Table 3: Influence of gender to androsterone sulfate (ADTS)/dihydrotestosterone sulfate (DHTS).
Table 4: Influence of complicated course of fever to androsterone sulfate (ADTS)/dihydrotestosterone sulfate (DHTS).
Table 5: Influence of age to androsterone sulfate (ADTS)/dihydrotestosterone sulfate (DHTS).

4. Discussion

In this study, we describe how plasma samples from patients with hematological malignancy were analyzed with nontargeted metabolite profiling to find out potential novel small molecular biomarker candidates for complicated course of febrile neutropenia. This study is until now the largest study evaluating metabolite profiles in hematological patients with febrile neutropenia after intensive chemotherapy. ADTS/DHTS, citrulline, and PE(18:0/22:4) were all found to be important metabolic features differentiating patients with complicated versus noncomplicated course of febrile neutropenia at the start of fever (d0 and d1). These metabolites need further studies and validation in this patient cohort, where early and predictive biomarkers are urgently needed.

The most significant molecular feature was tentatively identified to be either ADTS or DHTS, which increased significantly in patients with complicated course of febrile neutropenia. ADT and its sulfonated form androsterone sulfate (ADTS) are intermediates in the metabolic route of testosterone and its metabolite, dihydrotestosterone (DHT) [29]. The conversion of dehydroepiandrosterone DHEA to potent androgens and/or estrogens takes place in peripheral tissues by the 17β-HSD enzyme family [30]. In the testis and in the muscle, the conversion occurs via testosterone to DHT through the conventional front door pathway where DHEA is transformed to 4-androstenedione (4-dione) and further converted into testosterone. In tissues that express 5α-reductase, such as the prostate, liver, and skin, DHT is produced mostly from 4-dione without testosterone by the backdoor pathway (Figure 3) [31, 32]. Also, monocyte-derived macrophages have the ability to convert DHEAS to androgens [33].

Figure 3: Schematic representation for the metabolite route of testosterone and dihydrotestosterone. Front door pathway (∆4 and ∆5 via testosterone) and the backdoor pathway (5α and 5α, 3α routes not via testosterone). Modified from Fukami et al. [32] and Luu-The [31].

To the best of our knowledge, there are no previous studies of ADT or ADTS in sepsis patients. Androstanedione is the intermediate between ADT and DHT in the backdoor pathway, and it has been studied as a part of adrenal and testicular steroidogenesis in patients with burn trauma and in intensive care unit patients, but findings have been contradictory [3436]. In animal and in vitro studies, immunomodulatory effects of testosterone on macrophage function are mediated via the 5α-reductase-dependent conversion of testosterone to DHT [37, 38].

In patients with sepsis, testosterone levels were below the normal range for men and estradiol levels were increased in both postmenopausal women and men [39]. Male sex steroids appear to be immunosuppressive, whereas female sex steroids increase the activity of humoral immune responses. The major source of enhanced estradiol production has been suggested to be the aromatization of testosterone to estradiol [3941]. The potential role of ADTS/DHTS in sepsis remains to be clarified in future studies.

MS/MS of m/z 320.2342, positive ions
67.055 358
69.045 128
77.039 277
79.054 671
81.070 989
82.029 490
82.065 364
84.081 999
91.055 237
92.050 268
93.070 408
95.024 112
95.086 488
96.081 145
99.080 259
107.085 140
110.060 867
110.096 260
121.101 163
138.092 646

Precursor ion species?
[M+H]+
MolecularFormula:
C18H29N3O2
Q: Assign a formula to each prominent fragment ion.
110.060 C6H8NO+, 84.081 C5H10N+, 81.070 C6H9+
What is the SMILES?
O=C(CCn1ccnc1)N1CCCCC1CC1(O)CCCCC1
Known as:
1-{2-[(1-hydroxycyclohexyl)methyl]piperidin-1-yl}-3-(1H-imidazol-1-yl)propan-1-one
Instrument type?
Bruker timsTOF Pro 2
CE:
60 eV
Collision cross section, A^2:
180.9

Another important finding in the present study was that circulating citrulline levels decreased significantly in patients with complicated course of febrile neutropenia. L-Citrulline is used as a biomarker of enterocyte functional mass [42]. Studies in patients with septic shock or those with multiple organ failure have shown that patients with the lowest citrulline nadirs had the highest risk of gastrointestinal tract translocation of bacteria, and plasma citrulline concentration at was an independent prognostic factor for mortality [43, 44]. Herbers et al. [45] studied citrulline concentrations in neutropenic patients after high-dose melphalan and ASCT. The patients with bacteremia had significantly lower citrulline concentrations on the first day of fever than did those without bacteremia. Our results are in line with these findings: citrulline levels were significantly lower in patients with complicated course of febrile neutropenia. Of note, citrulline serves also as a substrate for nitric oxide production and low levels are associated with acute respiratory distress syndrome (ARDS) [46].

In our study, phospholipid PE(18:0/20:4) increased significantly in patients with complicated course of febrile neutropenia. Also, 12 other molecular features, which fulfilled the second most strict criteria, were all phospholipids. PC is the most abundant and PE the second most abundant phospholipid in mammalian cells [47]. PE and phosphatidylserine (PS) are aminophospholipids, and because of their negative charge, they are localized in the inner leaflet on the plasma membrane. Neutrally charged PC and sphingomyelin localize on the outer leaflet [48, 49]. As a response to stimulus, cytoskeleton is reorganized and the asymmetric distribution of the phospholipid membrane is modified with exposure of PS and PE at the cell surface. Cellular blebbing then occurs, ultimately leading to the release of microparticles (MPs) [50, 51]. MPs originate from several cell types such as leukocytes, erythrocytes, platelets, or endothelial cells. They have been implicated in the pathophysiology of a range of diseases, including infectious diseases [49]. Also, a major role has been suggested for MPs in propagating proinflammatory and proanticoagulant activity in sepsis [50].